Simply refusing to give in to the urge to project the mind into objects is the negative half of mental discipline. The positive half is turning the attention back to the self. Projections like anger, blame and criticism are never about the object. They are opportunities for self-realization. Just as in a dream where all the co-workers in your dream office are your own dream mind, in non-dual reality all others are actually your self. So when you are angry, you are angry with yourself for a reason you do not understand. Convert the emotion into self-inquiry. Ask yourself why you are angry with the object and if it is really true that the object is the problem. Ask why it matters that so-and-so is a jerk. Understand that if so-and-so is a jerk, you are the real jerk, because so-and-so is only in your mind.
In fact you have no control of the anger. Try to get angry when you are happy. Anger comes from an unconscious reservoir of unexamined beliefs and opinions. The object triggers something already in you. Once you have owned the anger, it is necessary to resolve it through continued inquiry into its source. The source of negative emotion is always the belief that you are small, separate, inadequate and incomplete. Ask yourself if it is true. The true you is never angry. Let the mind rest in this knowledge and the anger will disappear. Positive projections on objects should also be analyzed and traced back to the self. In this way positive and negative projections are resolved and the mind becomes objective and non-judgmental. When the mind has been cleared of most of its binding projections, it reflects awareness faithfully and the self is revealed in it.
Good fences make good neighbors. Need is a fact of life. If you do not see that your needs are met in accordance with your self-duty, your mind will be agitated. Many people, particularly women, have been conditioned to take care of other’s needs before they take care of their own. No particular virtue accrues to the one who takes care of other’s needs, although much is made of it by society and religion. In fact indiscriminate looking after other’s needs or your idea of their needs not only hinders your growth, it hinders the recipient’s growth because it keeps him or her from developing self-reliance. If you have children, you have a duty to see that your obligations are fulfilled, up to a point. If you have sullen and lazy adult children living in your home, eating your food and not paying rent, you have boundary issues and need to change the way you see yourself with reference to others.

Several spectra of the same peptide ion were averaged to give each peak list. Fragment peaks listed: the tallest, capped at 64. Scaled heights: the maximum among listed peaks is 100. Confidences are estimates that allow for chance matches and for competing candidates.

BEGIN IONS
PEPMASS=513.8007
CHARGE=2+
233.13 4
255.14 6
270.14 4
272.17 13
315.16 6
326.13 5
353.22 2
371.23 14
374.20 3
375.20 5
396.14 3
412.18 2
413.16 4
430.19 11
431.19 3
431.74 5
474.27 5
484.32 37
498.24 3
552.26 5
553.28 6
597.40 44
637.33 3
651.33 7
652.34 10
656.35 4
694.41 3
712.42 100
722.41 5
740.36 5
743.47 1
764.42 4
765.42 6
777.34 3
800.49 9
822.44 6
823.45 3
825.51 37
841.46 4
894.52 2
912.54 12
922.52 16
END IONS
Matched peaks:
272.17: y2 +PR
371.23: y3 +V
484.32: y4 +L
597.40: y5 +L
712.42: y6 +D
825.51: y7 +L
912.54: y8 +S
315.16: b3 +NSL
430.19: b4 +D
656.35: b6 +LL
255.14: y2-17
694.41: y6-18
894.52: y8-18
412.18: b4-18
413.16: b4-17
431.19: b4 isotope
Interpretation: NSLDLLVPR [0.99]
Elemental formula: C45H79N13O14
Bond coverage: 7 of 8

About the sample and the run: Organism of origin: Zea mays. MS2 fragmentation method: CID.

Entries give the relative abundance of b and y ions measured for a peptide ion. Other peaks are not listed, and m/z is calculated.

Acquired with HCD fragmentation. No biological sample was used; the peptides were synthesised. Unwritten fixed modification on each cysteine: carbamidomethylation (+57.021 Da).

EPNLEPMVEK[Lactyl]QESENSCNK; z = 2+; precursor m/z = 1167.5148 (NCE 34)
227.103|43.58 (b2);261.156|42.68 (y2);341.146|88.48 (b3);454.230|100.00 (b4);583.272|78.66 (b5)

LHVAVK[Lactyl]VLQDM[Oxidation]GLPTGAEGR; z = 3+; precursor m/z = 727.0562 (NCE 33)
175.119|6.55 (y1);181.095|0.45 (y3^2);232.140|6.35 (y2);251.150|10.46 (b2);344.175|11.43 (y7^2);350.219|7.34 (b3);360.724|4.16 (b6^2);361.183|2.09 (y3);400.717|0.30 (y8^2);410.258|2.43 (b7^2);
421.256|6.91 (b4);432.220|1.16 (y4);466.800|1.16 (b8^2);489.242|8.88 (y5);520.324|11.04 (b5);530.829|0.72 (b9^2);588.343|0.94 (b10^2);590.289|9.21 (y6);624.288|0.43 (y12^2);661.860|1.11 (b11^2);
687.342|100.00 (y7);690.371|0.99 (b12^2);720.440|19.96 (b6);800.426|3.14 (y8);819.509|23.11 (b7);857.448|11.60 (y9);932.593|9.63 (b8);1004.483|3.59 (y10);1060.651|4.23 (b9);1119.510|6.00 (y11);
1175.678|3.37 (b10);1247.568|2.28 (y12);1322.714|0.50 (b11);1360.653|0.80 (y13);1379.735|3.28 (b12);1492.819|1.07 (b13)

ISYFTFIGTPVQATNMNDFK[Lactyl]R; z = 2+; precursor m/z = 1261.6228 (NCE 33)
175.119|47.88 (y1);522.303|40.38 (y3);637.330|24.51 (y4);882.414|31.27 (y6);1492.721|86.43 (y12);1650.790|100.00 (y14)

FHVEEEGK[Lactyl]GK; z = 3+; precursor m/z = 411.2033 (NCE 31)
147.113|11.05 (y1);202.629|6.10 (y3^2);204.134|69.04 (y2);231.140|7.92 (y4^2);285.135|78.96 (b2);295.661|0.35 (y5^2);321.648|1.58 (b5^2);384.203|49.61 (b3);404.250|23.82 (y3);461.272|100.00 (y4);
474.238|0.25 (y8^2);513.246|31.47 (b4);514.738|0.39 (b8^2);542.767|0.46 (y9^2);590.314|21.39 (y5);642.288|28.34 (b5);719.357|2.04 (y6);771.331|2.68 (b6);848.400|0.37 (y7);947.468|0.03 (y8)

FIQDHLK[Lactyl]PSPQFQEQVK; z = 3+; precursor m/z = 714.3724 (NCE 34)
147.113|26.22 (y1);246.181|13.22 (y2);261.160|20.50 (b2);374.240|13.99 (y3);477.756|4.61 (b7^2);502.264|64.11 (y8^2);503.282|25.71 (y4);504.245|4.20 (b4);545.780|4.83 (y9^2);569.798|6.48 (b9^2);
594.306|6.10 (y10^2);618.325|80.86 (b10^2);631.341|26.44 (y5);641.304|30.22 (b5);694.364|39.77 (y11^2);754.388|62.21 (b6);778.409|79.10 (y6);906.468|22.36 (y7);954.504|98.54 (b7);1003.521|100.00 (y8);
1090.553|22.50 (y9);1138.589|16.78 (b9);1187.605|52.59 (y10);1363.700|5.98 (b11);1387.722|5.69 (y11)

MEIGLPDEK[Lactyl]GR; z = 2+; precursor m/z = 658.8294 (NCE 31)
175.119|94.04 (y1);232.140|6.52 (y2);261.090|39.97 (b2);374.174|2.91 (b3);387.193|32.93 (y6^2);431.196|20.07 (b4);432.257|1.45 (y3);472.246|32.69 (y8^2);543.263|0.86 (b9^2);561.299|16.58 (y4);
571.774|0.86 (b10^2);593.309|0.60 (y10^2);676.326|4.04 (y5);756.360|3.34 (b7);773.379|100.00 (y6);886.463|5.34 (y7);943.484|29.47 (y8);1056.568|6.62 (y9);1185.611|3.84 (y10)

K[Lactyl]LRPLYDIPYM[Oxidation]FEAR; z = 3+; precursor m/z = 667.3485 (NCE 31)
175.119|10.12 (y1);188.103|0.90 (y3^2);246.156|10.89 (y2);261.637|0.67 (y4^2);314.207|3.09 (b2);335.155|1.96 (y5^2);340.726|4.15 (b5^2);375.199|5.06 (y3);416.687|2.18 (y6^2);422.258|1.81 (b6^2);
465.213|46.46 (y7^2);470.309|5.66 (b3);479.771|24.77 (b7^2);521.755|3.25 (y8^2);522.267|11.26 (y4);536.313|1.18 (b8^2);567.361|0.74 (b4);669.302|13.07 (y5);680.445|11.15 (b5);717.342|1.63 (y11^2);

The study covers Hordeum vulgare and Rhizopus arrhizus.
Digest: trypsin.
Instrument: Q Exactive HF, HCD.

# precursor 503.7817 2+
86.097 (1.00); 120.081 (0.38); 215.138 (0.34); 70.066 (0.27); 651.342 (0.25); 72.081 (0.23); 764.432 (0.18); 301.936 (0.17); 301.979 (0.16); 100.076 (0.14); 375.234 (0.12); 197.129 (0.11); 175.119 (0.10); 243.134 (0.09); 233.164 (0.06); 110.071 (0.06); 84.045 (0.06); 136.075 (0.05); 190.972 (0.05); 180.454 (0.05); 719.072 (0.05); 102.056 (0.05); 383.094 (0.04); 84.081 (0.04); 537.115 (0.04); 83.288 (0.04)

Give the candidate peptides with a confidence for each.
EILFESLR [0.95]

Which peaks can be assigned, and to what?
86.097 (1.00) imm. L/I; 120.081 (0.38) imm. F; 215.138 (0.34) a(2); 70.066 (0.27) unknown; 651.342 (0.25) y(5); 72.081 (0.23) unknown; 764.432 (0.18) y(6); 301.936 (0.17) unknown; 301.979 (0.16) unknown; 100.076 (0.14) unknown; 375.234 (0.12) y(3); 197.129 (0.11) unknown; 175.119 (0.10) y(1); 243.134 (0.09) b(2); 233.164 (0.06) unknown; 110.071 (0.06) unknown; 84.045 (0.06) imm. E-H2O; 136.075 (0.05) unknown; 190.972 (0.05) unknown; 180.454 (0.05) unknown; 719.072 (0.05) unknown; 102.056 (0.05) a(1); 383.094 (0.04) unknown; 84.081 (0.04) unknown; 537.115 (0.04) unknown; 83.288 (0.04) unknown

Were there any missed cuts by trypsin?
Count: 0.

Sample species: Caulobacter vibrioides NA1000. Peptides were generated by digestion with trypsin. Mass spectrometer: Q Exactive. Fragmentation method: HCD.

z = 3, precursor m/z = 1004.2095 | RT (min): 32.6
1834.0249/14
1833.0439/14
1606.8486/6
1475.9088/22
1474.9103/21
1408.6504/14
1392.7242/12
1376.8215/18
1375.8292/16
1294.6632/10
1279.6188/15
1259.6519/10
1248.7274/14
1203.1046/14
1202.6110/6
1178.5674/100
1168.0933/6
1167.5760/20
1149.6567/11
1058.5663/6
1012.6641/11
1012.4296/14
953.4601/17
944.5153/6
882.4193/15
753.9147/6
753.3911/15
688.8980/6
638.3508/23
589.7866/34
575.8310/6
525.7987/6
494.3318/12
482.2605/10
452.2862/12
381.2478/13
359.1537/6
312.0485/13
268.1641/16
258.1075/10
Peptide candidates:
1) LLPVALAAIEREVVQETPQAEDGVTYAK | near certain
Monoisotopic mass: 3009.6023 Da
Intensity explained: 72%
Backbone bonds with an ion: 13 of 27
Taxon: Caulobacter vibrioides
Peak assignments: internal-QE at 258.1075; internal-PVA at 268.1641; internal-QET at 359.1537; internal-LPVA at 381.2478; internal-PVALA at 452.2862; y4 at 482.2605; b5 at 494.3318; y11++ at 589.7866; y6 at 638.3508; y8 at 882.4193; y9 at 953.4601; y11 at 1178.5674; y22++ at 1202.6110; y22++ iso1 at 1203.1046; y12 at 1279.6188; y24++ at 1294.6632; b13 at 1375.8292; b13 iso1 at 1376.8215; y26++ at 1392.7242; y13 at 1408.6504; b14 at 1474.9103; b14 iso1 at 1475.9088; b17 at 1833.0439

One of the most egregious violations of this principle is envy, wanting to be like someone else, because it prevents you from appreciating yourself as you are. It is impossible to inquire successfully if you want to be different from what you are. You owe it to yourself to love yourself warts and all. One day a piston and a bolt were having a conversation. The piston was carrying on about its glamorous, dynamic life and deriding the bolt for its insignificance. “I make it all happen while you just sit there unnoticed, doing nothing,” it said. “That’s true,” said the lowly bolt, “but if I don’t do my job you and this engine comes off the chassis, you will be out of a job.”
To gain self-realization, you need to respond appropriately to whatever life brings. Appropriate response to life is your duty to yourself. To ignore your duty to yourself poisons the mind with resentment and causes low self-esteem. A resentful mind is not qualified for self-knowledge.
A Patient, Forbearing Mind
A mature mind is a patient, forbearing mind. Life often presents unpleasant and relatively intractable situations that will not resolve immediately. Your mother-in-law comes to visit and overstays her welcome. Your wife is particularly attached to her. Irritating the mother-in-law will cause problems with your wife, which can bring on further problems. So you patiently endure the situation until she goes away. A forbearing mind is endowed with the capacity to tolerate sufferings and disappointments without struggling for redress or revenge. A mind that strives to right wrongs is constantly agitated. A mind that feels deprived or victimized is not qualified for self-inquiry.